Shooter Had 19 Arrests, 2 Open Cases – Was Let Out on $1 Bail Before NY Subway Shooting

A criminal with multiple prior arrests was free on $1 bail when he allegedly killed a total stranger on a New York City subway.

Murder suspect Andrew Abdullah has 19 prior arrests, according to Fox News. He was arrested Tuesday in connection with the shooting death of Goldman Sachs executive Daniel Enriquez.

On April 22, when he was charged with being in possession of a stolen motorcycle, a judge gave him a nominal bail of $1 instead of the $15,000 requested by the Brooklyn district attorney, according to WABC-TV.

The New York City council had passed a $1 bail law in 2019, so individuals accused of crimes would not be forced to remain in jail.

Police Commissioner Keechant Sewell denounced the system that allowed Abdullah to be free.

“This horrific crime should never have happened,” Sewell said, according to the Associated Press. She called Abdullah “a repeat offender who was given every leeway by the criminal justice system.”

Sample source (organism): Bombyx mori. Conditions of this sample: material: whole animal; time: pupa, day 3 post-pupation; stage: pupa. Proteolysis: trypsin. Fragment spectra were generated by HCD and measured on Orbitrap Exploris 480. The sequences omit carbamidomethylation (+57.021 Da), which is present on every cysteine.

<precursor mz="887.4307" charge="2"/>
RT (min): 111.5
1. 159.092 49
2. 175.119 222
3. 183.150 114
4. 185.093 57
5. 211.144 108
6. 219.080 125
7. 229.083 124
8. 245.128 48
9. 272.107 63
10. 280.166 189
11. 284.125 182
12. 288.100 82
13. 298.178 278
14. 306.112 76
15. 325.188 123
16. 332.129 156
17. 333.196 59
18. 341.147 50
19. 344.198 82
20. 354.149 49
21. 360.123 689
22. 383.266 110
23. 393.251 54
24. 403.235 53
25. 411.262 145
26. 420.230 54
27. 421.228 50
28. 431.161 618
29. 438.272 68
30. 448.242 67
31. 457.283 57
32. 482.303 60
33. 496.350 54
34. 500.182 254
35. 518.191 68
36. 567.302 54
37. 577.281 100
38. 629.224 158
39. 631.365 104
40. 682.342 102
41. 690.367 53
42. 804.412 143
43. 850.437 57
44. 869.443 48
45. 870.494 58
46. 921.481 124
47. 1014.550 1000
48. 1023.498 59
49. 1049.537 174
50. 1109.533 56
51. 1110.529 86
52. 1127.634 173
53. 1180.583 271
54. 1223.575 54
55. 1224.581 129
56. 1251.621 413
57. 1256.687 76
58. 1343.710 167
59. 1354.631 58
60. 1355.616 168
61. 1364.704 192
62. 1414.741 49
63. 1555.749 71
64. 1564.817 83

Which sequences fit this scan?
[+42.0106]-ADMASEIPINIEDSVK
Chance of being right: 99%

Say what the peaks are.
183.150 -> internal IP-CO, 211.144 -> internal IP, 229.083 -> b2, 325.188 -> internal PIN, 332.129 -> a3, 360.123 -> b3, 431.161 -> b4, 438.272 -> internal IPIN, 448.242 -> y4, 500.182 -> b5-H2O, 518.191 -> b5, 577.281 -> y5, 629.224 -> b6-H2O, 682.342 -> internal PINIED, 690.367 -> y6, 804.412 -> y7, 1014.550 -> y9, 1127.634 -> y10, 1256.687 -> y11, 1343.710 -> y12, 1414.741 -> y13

Abdullah “targeted this poor individual for reasons we don’t know,” Chief of Detectives James Essig said.


Abdullah had been parole until last June after serving two and a half years for a conviction on conspiracy and attempted weapon possession charges in a gang case, according to parole records and police. In addition to the April case, there is an open alleged assault case against him.

Griselda Vile said what happened to her brother should never happen again, according to Fox News.

“I’m only meeting with the press because I’m pleading that this not happen to another New Yorker, that it does not happen to another family,” Vile said.

“I don’t want my brother just to be a passing name in the media, a passing name in our normalcy, post-pandemic,” she said.

She said the shooting of a stranger on a subway has rattled New York City.

“If you take the pulse of the city, everyone is afraid,” she said.

She called upon city leaders to make New York City what it once was.

“Because we worked remote for so long, we have to go back. For our children, we have to go back to normalcy,” she said. “In order to do that, MTA, NYPD, Albany, the mayor, the governor … have to work to find out what they can do to minimize this crime and address it.”

This article appeared originally on The Western Journal.